It’s been a while since I actually got out of the city to do some architectural sightseeing! After the
months week’s whirlwind of activities, the circumstances aligned to allow me this little nugget of reward: HCS-UST invited me to join them for a day at Las Casas Filipinas de Acuzar, a heritage resort by the New San Jose Builders. After all the chances I could’ve gone back and take a peek at my undergrad thesis topic/ project/ site, this is the first time in five years that my schedule allowed it.
Let me just frame how I suggest one should look at this living museum: it is not a conservation project. Do not go there if you want to get into the nitty-gritty of Fil-Hispanic planning, architecture or interiors. Take into consideration the following:
- It is a kind of museum where artefacts are made to fit the site as the owner/ developer sees fit because it’s a mixture of plucked houses rationalised into a collection. Meaning most of the houses there are not in its 100% original form because they need to make sense as a whole.
- The development is a reconstruction of our imagined past, our collective memories. A lot of what you will experience are based on photographs, research and artistic intuition.
- We could say that it is not a real, perfect picture of our historical past but rather the essence of it. It’s like you’re in a real-scale movie set where some pieces are authentic and most of it imagined. The physicality of it all makes it look and feel real, even if it’s just facade. You will be seeing a lot of missteps in planning and standards.
- This is Acuzar’s vision of what Manila could have been: a Paris of the Orient. It helps you be proud of an imagined past we never had.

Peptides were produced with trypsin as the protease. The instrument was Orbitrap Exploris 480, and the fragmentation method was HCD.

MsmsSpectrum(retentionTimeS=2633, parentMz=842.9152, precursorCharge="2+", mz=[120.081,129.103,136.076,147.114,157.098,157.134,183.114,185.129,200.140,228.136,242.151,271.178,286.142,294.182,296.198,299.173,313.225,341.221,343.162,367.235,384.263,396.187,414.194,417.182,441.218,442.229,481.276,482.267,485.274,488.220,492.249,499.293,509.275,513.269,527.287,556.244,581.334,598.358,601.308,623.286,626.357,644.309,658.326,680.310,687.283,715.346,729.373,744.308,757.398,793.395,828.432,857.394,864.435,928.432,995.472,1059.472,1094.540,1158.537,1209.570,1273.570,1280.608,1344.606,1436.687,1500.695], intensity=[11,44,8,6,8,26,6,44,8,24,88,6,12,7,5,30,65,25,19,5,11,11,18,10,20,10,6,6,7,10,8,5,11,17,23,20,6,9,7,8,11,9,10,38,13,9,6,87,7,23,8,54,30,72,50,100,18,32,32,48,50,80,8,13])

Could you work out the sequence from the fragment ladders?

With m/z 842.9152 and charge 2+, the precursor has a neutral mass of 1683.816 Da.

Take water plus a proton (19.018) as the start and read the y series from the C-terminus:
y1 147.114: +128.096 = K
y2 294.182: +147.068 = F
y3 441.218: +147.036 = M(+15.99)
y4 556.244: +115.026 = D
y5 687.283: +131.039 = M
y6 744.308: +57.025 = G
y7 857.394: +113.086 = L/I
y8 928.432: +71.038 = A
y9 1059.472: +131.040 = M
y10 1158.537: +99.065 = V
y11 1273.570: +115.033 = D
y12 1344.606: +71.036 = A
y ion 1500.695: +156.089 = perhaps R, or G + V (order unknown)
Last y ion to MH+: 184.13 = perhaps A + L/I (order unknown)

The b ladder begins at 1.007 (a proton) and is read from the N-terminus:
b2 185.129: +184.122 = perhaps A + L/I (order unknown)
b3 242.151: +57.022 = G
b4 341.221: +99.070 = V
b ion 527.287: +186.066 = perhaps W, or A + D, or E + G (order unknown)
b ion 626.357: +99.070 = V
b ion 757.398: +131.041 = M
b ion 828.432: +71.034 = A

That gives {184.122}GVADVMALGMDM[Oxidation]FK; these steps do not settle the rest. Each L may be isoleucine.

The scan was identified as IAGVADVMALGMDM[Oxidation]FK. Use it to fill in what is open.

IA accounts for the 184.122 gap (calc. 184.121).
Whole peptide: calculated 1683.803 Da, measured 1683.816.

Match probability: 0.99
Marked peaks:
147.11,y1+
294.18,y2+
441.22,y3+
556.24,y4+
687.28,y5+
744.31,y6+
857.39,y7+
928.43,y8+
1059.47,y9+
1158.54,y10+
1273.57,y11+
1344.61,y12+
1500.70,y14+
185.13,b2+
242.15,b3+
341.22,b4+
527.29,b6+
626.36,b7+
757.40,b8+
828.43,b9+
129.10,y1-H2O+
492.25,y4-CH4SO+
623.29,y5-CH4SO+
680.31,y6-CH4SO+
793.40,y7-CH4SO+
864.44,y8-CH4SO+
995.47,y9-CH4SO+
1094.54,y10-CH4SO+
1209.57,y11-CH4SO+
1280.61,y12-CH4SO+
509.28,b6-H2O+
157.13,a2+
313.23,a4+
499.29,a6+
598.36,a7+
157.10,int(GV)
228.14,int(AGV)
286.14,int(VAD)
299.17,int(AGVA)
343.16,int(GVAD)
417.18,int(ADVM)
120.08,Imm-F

The place has seen a lot of changes and is continuing to evolve! I personally love the idea of saving houses that have a great story to tell. The owner, Mr. Jerry Acuzar is fulfilling his vision. As an architect, I could appreciate the effort being brought to this heritage resort. Some of the structures there would not even be seen by my generation in a reinterpretation of its glory if it hadn’t been for this. Some were such in a horrific state before it was brought down piece by piece and reconstructed on the Bagac, Bataan site.
The development has surpassed what I once proposed (although I should say that I’m not directly responsible for the planning or design of it all). It’s just so surreal. The next time the family wants to go there, I would want to have a better camera with me! It’s so frustrating to be in such a photogenic place and NOT HAVE THE RIGHT THINGS WITH ME.
See, it’s not only the place nor the architecture that I see its contribution to society. It’s also the craftsmanship, artistry and the construction methods being employed/ experimented here. During the construction of Hotel de Oriente, they pooled talented people from all over the Philippines who could finish the interiors of the convention centre. They even trained amateurs to make tangible culture. It would be awesome if they had master classes on woodworking, pre-casting and even sculpture making. Last I heard the group was disbanded after the APEC event in Las Casas. It was expensive and exhaustive to maintain.
There’s an entirely new wing where I could see experimentation of permutations of the Filipino aesthetic. It’s quite exciting because our cultural past is having new interpretations that can only happen there. I need to go back and take photos, even make studies on the processes. I’m interested in architectural experimentation of detail and forms! Historically speaking, some of the new additions weren’t even possible during the time it was supposedly done. I have not seen these details in any books or photographs. I would like to believe that the designers and builders here are having a perfect environment to play with what they have. Materials, artistry and methods of construction. It’s not perfect but the intent is there.
It’s not for us to really judge how they want to go about reinterpreting the Filipino past. It’s their money and resources but of course there could always be room for improvement. You’re just visiting Acuzar’s architectural wonderland and it’s totally up to you what you want to see.
Thank you to the Historical Conservation Society for inviting me here! The group was so much fun to be with ❤